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When the future is uncertain and the world seems amiss, there is something therapeutic about getting out of your head and into the kitchen — rhythmically kneading out dough or inhaling the scent of freshly baked breads and pastries. NYC-based tech ﬁrm Chicory, along with anyone who has been on Instagram lately, conﬁrms that “stress baking” is on the rise, while our friends at the Home Baking Association noted a 180-200% uptick in the demand for ﬂour in response to the COVID-19 pandemic.
While millers and retailers work around the clock to help meet the demand for baking ingredients, we caught up over email with two baking experts to learn their tips for “stress baking” and how to deal with ingredient shortages around the country:
- Abby Clement, Whole Grain Stamp Program Manager and our own in-house baking guru
- Sharon Davis, Family and Consumer Sciences Education at the Home Baking Association
How are you holding up amidst COVID-19? What are you baking these days?
Sharon Davis: We’re holding up well — it helps that we bake all the time :) Meanwhile we’re helping with local pantries that remain open for those who cannot buy or cannot get to the store. We’re baking loaf breads, pizza crust, and basics like muﬃns, cornbread, soda bread, scones, pancakes, and waﬄes.
Abby Clement: I keep my mind busy by baking which has always been a stress reliever for me. Now with working from home I have a bit more time to try some things that have been on my ‘to bake’ list for a while. I’ve done a better job of maintaining my sourdough starter and have made some great slow fermentation, high hydration loaves with a fun mix of ﬂours – whole grain spelt and buckwheat included. Pi day was celebrated by an old fashioned apple pie with some whole grain spelt ﬂour thrown in the crust. Next project is to work on my will power.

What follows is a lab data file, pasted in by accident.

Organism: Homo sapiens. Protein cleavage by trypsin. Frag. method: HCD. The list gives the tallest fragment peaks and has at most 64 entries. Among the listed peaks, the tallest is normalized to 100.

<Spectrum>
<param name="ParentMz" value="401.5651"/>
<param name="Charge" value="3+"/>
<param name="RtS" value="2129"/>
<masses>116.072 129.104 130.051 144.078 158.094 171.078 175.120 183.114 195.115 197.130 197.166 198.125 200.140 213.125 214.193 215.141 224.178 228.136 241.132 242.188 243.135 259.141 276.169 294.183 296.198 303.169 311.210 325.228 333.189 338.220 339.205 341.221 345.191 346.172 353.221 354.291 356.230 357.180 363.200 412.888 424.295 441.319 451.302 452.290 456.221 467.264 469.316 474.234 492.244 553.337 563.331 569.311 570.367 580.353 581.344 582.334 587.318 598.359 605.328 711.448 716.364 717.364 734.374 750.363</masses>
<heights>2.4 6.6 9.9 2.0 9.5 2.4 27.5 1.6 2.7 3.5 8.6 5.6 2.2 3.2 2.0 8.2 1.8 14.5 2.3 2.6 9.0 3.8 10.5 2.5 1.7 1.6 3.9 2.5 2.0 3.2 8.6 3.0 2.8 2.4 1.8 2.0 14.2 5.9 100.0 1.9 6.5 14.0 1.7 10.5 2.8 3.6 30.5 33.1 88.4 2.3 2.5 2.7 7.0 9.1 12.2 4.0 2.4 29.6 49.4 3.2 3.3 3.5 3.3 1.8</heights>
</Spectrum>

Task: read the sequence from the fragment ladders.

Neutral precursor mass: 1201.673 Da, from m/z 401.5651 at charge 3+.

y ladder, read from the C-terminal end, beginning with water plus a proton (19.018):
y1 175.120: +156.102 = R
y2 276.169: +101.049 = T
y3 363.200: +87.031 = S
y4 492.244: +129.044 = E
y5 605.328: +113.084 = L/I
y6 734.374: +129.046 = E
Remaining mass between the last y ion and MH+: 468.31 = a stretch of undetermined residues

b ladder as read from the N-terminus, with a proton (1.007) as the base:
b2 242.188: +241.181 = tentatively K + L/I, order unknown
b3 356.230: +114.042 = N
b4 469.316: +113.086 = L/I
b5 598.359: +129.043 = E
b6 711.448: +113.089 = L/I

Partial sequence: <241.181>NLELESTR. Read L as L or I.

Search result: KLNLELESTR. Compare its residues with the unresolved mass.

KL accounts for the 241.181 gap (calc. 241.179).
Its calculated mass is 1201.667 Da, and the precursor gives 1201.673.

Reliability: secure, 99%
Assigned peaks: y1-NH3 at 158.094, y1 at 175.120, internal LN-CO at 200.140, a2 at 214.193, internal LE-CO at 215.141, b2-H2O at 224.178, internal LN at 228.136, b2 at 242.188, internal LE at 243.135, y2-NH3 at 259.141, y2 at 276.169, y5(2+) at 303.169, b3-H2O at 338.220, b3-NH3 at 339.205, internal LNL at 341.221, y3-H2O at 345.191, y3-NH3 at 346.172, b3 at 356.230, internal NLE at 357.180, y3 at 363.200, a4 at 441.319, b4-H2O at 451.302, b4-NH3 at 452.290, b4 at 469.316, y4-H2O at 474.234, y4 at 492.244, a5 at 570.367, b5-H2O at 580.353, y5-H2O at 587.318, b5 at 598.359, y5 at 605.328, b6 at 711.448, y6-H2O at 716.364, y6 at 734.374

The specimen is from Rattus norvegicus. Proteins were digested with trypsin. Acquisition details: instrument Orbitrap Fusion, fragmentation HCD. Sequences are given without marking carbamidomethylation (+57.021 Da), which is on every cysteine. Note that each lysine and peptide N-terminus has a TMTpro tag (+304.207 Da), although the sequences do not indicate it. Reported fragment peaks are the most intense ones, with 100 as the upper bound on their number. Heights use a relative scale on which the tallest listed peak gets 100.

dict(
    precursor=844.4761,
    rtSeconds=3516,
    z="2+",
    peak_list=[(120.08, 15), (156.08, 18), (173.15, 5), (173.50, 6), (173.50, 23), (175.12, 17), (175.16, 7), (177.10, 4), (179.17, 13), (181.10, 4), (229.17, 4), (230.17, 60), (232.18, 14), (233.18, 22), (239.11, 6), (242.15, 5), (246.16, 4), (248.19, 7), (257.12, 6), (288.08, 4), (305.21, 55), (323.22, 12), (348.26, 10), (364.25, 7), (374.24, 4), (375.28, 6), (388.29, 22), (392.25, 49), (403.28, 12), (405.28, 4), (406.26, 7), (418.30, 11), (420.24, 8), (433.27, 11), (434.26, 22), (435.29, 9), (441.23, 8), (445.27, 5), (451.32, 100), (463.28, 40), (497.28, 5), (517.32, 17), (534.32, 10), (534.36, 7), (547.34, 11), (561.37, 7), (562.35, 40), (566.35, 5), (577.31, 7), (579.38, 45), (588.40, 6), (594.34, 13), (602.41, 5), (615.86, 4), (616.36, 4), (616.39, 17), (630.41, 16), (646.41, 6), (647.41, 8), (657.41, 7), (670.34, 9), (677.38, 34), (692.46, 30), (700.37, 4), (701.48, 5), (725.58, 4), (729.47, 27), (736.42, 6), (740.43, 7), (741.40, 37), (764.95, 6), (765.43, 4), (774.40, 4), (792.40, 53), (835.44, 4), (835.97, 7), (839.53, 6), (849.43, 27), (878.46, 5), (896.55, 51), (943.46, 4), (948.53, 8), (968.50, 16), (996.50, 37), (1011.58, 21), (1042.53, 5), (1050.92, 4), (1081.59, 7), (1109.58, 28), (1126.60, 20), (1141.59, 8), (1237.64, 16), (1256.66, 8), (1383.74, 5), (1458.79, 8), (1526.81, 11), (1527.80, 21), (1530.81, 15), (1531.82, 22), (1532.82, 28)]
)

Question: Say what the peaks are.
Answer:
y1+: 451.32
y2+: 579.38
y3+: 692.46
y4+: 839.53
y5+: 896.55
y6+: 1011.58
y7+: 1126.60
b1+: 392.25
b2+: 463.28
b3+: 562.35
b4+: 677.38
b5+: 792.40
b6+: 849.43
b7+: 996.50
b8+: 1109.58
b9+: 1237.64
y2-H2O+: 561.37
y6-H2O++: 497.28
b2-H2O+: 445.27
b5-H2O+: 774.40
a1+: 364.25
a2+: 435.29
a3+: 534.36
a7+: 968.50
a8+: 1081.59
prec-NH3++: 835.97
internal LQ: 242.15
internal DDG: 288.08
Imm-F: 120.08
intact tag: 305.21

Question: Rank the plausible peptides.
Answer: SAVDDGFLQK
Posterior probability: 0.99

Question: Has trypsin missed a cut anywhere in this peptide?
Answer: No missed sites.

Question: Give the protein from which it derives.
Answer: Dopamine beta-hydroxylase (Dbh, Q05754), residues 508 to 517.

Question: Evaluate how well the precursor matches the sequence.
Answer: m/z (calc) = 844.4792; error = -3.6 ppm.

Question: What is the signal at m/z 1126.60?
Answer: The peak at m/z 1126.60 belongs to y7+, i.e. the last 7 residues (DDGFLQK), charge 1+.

We’ve been getting lots of messages from people expressing sadness that staple ingredients like ﬂour and yeast are diﬃcult to ﬁnd right now. Do you have any thrifty tips for baking with a less-than-full selection of ingredients?
Abby Clement: If you think something may work as a substitute give it a go. You’d be surprised how well things usually turn out. Always remember Google is your friend! If there is no yeast to be found and you’re committed to making bread, no time like the present to start a sourdough starter from scratch! And don’t forget how many diﬀerent types of bread there are. No yeast, no problem — there is an amazing variety of ﬂatbreads from around the globe to experiment with. And crackers! Homemade crackers are quite the treat.
Sharon Davis: 1 packet (¼ ounce / 7 grams / 2 ¼ teaspoons) of yeast will leaven up to 8 cups (2 pounds) of ﬂour. Temperature matters! 70-80 degrees is ﬁne for the initial ﬁrst and second fermentation. Just be more patient— this is not a “quick-rise” recipe. Slow or cold fermentations may use 1 teaspoon (or less) for 12 ounces of water and 1 pound of ﬂour using a 5 hour or more fermentation. The ﬂavor is wonderful though! No yeast? You can make a good daily loaf bread (Irish Soda Bread) with soda or baking powder. Bread sticks may be leavened with yeast or baking soda or baking powder— just remember the texture will be more dense with soda or baking powder (no fermentation!) and they become a “quick bread” so you must not let the batter or dough sit long before baking them — the chemical leavening will go out of the dough and they will not rise well in the oven.